Critics express mixed opinions on federal plan to protect Pacific salmon
A prevous study led by SFU Biology PhD student Michael Price found declining levels of diversity among sockeye salmon, pictured above, in the Skeena River. (Source: CFTK file photo).
PRINCE RUPERT, B.C. -- The federal government and the Department of Fisheries and Oceans provided some details this week on their $647 million strategy to protect Pacific salmon.
The plan will consist of four key pillars: conservation and stewardship, enhanced hatchery production, harvest transformation, and integrated management and collaboration.
Critics and experts with their eyes on salmon in the Skeena River greeted the news with a mix of optimism and concern. SkeenaWild Conservation Trust executive director Greg Knox said he's happy to see the government putting in money to protect wild salmon, but he says there's a number of needed part that were missing in their announcement.
For one, he says habitat protection is needed to help Skeena salmon. Since the province makes most of the land use decisions that impact salmon management, he says the federal government needs to work with them.
“For Skeena salmon, we’re really fortunate in that it’s a big watershed – it’s really diverse with a lot of pretty intact healthy habitats here,” he said.
“But we are impacting a lot of their habitats through things like forestry, logging, [and] mining. We really need to do that sort of activity while managing for salmon habitat, and the province hasn't done that to date. They need to step up, and the feds need to support that."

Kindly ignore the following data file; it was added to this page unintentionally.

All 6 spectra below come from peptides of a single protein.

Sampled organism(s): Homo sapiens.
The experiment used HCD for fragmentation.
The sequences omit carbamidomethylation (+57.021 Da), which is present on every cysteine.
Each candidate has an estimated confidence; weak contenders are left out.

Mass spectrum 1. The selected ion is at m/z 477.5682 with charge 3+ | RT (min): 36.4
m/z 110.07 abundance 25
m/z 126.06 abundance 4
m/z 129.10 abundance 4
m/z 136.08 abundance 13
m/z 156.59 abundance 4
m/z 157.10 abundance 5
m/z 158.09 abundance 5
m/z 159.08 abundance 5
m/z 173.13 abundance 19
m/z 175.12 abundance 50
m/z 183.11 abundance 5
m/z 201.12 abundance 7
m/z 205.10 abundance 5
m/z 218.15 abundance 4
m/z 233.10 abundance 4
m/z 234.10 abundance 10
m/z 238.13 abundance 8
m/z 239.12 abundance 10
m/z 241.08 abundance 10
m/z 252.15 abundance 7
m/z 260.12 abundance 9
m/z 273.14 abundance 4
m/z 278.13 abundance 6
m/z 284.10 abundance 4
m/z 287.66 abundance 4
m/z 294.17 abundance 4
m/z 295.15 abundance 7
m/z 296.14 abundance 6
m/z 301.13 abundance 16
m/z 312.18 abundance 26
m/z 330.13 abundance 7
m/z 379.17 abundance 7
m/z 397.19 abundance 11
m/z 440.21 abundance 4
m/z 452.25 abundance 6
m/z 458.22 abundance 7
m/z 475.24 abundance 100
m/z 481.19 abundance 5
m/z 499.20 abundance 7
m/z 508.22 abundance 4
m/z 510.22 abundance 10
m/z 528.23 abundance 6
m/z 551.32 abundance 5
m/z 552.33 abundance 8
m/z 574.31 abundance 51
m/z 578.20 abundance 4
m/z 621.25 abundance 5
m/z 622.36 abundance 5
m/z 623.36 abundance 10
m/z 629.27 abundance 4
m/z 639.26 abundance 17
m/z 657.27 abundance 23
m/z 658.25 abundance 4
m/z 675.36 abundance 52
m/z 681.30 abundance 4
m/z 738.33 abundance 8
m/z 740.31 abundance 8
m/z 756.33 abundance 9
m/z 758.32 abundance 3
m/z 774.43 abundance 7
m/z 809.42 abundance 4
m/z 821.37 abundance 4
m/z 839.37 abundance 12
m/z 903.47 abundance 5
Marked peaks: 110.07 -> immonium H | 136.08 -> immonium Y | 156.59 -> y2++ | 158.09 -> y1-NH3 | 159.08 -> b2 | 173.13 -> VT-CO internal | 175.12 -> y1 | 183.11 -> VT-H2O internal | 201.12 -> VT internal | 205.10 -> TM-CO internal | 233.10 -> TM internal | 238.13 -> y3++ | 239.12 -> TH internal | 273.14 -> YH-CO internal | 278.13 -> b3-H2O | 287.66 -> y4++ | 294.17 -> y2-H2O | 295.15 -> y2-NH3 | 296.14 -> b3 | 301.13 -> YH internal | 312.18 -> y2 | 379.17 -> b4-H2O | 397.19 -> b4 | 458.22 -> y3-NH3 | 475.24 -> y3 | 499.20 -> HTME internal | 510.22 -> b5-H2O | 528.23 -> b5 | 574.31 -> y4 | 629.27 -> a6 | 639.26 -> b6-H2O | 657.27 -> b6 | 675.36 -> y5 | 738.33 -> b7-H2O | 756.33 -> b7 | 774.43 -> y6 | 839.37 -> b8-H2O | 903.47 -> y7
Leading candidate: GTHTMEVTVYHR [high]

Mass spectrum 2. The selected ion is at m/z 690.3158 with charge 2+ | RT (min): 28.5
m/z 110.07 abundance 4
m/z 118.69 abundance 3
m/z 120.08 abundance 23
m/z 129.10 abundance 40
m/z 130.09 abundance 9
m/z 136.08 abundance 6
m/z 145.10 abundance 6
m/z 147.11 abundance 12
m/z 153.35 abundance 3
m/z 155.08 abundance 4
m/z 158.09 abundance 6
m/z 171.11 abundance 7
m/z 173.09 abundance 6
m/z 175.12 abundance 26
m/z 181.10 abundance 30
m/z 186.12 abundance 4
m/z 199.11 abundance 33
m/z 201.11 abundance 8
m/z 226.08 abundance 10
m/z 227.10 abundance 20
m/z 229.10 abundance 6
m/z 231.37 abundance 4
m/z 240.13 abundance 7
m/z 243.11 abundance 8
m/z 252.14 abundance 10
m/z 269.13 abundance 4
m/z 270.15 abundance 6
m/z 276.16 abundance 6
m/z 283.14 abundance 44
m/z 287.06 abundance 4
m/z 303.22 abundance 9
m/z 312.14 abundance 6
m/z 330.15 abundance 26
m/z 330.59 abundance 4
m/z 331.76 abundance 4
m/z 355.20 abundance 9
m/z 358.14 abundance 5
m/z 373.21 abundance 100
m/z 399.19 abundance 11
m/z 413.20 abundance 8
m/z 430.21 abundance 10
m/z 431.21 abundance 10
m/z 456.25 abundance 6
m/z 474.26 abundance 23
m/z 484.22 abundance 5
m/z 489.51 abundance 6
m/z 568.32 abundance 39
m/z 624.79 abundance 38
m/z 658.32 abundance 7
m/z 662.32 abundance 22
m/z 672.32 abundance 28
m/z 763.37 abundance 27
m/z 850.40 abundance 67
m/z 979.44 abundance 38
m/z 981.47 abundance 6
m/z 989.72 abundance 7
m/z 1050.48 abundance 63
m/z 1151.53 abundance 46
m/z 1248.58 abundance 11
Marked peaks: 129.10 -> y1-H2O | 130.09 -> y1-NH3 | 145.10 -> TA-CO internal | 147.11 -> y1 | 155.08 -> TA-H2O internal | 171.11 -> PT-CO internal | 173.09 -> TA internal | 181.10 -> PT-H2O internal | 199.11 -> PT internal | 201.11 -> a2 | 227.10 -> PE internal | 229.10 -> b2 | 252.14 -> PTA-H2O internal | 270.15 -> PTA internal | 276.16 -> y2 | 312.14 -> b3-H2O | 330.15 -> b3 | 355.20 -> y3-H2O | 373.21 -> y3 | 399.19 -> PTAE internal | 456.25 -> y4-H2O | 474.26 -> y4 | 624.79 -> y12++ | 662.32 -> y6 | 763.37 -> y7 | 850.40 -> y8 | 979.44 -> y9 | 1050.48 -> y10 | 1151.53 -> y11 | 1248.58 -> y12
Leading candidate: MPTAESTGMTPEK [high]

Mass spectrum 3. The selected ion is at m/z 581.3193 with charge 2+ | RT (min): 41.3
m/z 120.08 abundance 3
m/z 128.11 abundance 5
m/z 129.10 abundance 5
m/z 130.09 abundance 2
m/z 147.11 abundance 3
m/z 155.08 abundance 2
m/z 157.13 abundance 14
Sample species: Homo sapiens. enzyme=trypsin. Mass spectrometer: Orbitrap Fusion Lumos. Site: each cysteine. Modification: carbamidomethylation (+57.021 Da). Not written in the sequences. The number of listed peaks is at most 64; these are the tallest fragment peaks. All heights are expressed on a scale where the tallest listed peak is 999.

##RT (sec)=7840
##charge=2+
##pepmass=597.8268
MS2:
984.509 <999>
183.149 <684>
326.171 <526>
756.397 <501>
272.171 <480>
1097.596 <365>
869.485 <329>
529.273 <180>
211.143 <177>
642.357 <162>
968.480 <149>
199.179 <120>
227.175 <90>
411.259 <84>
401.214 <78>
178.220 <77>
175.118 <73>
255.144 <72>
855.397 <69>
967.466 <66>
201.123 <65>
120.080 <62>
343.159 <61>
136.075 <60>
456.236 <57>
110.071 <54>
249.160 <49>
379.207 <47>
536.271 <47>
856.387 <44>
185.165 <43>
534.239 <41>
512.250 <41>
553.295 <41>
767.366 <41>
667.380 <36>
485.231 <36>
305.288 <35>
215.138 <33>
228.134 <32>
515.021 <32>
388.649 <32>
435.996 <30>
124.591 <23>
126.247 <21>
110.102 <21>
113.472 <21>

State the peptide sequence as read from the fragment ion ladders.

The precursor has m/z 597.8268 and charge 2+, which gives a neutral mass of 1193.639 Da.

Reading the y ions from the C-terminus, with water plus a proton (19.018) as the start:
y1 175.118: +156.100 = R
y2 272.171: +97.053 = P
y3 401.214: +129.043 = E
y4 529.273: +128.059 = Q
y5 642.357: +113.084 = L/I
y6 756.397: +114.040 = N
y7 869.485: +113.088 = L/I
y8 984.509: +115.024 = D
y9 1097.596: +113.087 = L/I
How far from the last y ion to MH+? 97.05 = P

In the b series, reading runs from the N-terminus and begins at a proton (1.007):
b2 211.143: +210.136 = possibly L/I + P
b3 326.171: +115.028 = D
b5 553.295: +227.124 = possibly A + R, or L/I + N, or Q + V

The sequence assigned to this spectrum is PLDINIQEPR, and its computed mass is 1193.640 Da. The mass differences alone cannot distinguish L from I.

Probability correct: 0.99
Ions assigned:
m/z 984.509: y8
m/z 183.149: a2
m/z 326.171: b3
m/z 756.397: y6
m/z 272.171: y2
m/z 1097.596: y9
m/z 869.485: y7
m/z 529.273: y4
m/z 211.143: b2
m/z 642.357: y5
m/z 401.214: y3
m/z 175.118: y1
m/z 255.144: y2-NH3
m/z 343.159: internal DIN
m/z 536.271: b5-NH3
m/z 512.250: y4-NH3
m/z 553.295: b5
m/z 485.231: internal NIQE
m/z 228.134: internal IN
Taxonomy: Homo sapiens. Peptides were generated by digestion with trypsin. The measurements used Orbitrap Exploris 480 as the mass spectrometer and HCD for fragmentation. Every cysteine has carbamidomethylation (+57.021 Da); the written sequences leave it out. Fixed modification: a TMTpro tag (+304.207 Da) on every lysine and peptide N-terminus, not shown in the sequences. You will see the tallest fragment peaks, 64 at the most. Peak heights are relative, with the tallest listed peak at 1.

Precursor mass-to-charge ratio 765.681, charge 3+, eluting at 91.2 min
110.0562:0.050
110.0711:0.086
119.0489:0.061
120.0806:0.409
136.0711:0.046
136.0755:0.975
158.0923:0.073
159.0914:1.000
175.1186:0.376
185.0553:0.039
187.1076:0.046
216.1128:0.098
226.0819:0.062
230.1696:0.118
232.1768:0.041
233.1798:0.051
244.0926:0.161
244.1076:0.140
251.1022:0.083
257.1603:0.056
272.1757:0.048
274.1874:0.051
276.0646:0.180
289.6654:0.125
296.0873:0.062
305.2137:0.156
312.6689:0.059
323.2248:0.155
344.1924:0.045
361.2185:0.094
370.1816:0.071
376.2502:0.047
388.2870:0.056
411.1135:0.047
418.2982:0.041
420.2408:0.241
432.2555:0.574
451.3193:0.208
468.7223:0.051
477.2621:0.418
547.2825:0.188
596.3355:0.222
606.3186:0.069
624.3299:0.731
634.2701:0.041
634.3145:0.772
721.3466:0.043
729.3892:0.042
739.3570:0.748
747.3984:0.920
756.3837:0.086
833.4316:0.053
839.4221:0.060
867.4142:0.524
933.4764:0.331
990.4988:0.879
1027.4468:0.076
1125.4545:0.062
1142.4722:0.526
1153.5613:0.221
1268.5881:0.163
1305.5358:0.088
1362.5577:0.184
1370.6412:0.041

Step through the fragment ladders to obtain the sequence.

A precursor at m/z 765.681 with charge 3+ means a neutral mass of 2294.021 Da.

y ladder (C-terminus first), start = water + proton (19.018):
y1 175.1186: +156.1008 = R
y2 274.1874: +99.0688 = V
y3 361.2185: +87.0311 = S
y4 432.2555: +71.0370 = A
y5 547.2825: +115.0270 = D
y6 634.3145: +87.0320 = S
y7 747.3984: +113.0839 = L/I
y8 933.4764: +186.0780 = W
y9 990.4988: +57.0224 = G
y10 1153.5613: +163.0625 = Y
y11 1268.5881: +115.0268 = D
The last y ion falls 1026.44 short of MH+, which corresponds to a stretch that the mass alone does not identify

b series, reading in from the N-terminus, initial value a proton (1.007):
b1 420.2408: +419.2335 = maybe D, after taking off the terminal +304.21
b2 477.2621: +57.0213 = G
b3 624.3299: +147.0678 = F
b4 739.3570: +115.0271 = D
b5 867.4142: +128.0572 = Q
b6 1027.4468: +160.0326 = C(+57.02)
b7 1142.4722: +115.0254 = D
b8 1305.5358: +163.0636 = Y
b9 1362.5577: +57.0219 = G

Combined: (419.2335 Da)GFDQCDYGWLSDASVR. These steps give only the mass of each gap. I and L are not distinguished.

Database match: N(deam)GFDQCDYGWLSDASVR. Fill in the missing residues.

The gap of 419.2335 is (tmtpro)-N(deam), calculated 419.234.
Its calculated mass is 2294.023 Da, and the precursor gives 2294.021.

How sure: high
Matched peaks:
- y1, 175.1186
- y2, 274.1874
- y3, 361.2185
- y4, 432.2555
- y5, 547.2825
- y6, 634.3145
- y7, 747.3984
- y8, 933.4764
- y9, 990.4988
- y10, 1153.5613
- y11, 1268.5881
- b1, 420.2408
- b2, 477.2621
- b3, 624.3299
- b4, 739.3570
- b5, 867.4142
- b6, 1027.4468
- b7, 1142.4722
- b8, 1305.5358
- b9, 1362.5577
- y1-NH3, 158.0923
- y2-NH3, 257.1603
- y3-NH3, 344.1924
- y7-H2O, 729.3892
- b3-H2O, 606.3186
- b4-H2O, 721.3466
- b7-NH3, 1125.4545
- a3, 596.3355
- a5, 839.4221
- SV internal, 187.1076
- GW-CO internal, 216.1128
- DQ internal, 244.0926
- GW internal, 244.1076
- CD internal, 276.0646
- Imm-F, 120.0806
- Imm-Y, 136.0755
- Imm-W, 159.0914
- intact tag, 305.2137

Other efforts that Knox wants to see include more counting of fish in streams, independent oversight to ensure the new plan is successful and recovery plans for threatened salmon populations.
“We have a lot of populations, including here in the Skeena, that are severely depressed and need recovery plans developed and implemented for those populations. We heard nothing about that from DFO in their plan.”
Knox also raised concerns about the plan's pillar of “enhanced hatchery production,” as did Michael Price, a Biology PhD student from Simon Fraser University who studies salmon in the Skeena River.
Knox and Price say that although hatcheries can be helpful in some situation, they won't rebuild wild salmon populations -- meaning those not born in hatcheries -- because they dilute the gene pool and out-compete wild-born fish. The fish produced in these hatcheries are often targeted by commercial fisheries as well.
“Hatcheries have been here for over a century,” said Price.
"We've gone through the cycles of producing fish, realizing it's not working, producing fish again because it makes it look like we're doing something – we have improved technology, so they've become more effective. But through scientific investigation, we're also recognizing the harm that they can bring to wild populations, whether through competition in the ocean or genetic dilution effects and propping up commercial hatcheries.”
Nonetheless, Price says he's optimistic there will be a shift in salmon management.